if anyone were to write a paper based on this, there are two directions i see it going. one is that with statement 2 above in mind, a bunch of other axioms then follow from the modified subsets axiom. just take {y:y=y} to be the universal set so the universal set follows from the modified subsets axiom. the pair set and powerset axiom also follow, i think, as well as perhaps others. another direction is to look into class theory and see if there is no need for classes all together (see last post on cardinal numbers). finally, an investigation into fuzzy sets would be interesting. are there as many sets as there are fuzzy sets? it seems to me that fuzzy sets would be rare or some such...

so criticism i can use would be greatly appreciated as i try to prepare this for submission. if you've been published yourself, any advice on how to go about doing it would also be immensely useful... for matt grime and hurkyl, i want to add you to the aknowledgements list so send me your real name iff you want to be aknowledged. i suppose i'll also plug the PF itself but that's iff it is publishable! i hope i'm not deluding myself or nothin...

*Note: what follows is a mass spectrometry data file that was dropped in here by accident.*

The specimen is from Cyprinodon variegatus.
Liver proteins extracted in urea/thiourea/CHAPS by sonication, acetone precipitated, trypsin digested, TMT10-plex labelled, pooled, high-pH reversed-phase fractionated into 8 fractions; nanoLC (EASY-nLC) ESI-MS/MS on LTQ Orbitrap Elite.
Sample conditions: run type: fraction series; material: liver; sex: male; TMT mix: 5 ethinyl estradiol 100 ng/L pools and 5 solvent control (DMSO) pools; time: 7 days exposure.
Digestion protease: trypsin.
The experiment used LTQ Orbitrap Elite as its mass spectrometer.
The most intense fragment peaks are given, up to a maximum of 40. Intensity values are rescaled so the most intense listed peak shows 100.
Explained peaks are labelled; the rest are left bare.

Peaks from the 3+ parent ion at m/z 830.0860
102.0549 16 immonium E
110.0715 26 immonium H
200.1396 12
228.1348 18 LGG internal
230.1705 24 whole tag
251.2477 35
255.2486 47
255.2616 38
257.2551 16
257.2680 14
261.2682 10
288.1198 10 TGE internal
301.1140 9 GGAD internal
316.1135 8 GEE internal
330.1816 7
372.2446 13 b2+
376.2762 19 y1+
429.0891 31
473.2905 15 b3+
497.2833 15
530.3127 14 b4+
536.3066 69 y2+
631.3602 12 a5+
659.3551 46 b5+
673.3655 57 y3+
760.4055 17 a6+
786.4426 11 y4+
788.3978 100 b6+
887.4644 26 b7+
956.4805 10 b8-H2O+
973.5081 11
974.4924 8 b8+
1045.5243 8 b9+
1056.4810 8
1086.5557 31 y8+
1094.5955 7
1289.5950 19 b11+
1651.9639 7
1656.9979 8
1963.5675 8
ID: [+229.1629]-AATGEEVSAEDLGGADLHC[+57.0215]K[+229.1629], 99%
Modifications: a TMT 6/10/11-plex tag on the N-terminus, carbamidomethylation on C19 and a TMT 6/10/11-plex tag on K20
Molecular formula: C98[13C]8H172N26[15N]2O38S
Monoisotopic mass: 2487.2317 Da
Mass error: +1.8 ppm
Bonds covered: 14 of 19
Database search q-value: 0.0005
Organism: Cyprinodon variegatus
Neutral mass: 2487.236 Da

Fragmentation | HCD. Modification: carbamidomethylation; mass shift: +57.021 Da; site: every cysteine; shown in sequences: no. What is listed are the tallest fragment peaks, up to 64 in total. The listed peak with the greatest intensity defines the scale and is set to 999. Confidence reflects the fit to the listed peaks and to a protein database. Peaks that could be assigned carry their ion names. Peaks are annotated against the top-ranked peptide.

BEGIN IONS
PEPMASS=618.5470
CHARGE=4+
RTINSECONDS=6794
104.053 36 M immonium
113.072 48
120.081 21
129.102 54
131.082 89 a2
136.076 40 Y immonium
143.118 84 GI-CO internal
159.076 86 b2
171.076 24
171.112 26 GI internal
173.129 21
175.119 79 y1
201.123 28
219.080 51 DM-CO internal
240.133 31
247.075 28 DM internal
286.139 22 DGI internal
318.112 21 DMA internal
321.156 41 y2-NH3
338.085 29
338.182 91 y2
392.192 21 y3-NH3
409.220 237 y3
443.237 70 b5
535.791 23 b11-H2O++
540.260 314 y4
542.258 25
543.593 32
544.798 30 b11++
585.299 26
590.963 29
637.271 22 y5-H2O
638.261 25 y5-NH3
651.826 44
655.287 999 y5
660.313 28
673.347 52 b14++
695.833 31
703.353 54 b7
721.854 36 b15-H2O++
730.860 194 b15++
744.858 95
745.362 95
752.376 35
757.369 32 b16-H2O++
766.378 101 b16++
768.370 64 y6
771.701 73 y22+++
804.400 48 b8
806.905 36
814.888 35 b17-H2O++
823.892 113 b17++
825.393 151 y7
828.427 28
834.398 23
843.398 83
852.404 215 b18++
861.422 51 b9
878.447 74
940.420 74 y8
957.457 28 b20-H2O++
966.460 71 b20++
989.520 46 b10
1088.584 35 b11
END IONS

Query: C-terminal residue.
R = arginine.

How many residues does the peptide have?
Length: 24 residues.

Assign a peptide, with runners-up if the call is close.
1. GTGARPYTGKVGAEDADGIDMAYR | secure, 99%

matt grime

Science Advisor
Homework Helper
firstly i do not wish any mention of my name in the acknowledgements; it wouldn't do you any good, nor me, I am not a set theorist, and have no desire for my name to appear anywhere in that area.

secondly, you talk about thing like is it true all proper classes are aof the same size, well they don't have a size, except bigger than any cardinal. There can be no bijections between them because there are no functions between them (in ZF) as that would require them to be a set. you'd have to define functions without reference to sets and that would no longer be in ZF
i didn't know that's what aknowledgements were for, to do someone good (me if i acknowledged a big time set theorist or the aknowledgee). it was just the expression of the intent to recognize your effort to correct the theory. thanks for your contributions.

second, why can't you have a "class function" whose "domain" and "range" are proper classes? this isn't a big deal though because the article doesn't talk about proper classes though it does state that there is a bijection from the set of all nonempty sets having the same cardinality and the universal set.
According to string theory, the uncertainty in position is given by:

Dx < h/Dp + C*Dp

Which points towards a type of "discrete" spacetime?

Dx and Dp are the uncertainties in position and momentum, represented as probabiliuty distributions; h is Planck's constant and C is another constant related to the Planck scale.

There is a minimum size that can be probed in string theory. An absolute limit to the precision that any object can be located in space. Ergo, according to M-theory, space cannot be continuous; an infinite amount of information cannot be packed into a finite volume of space.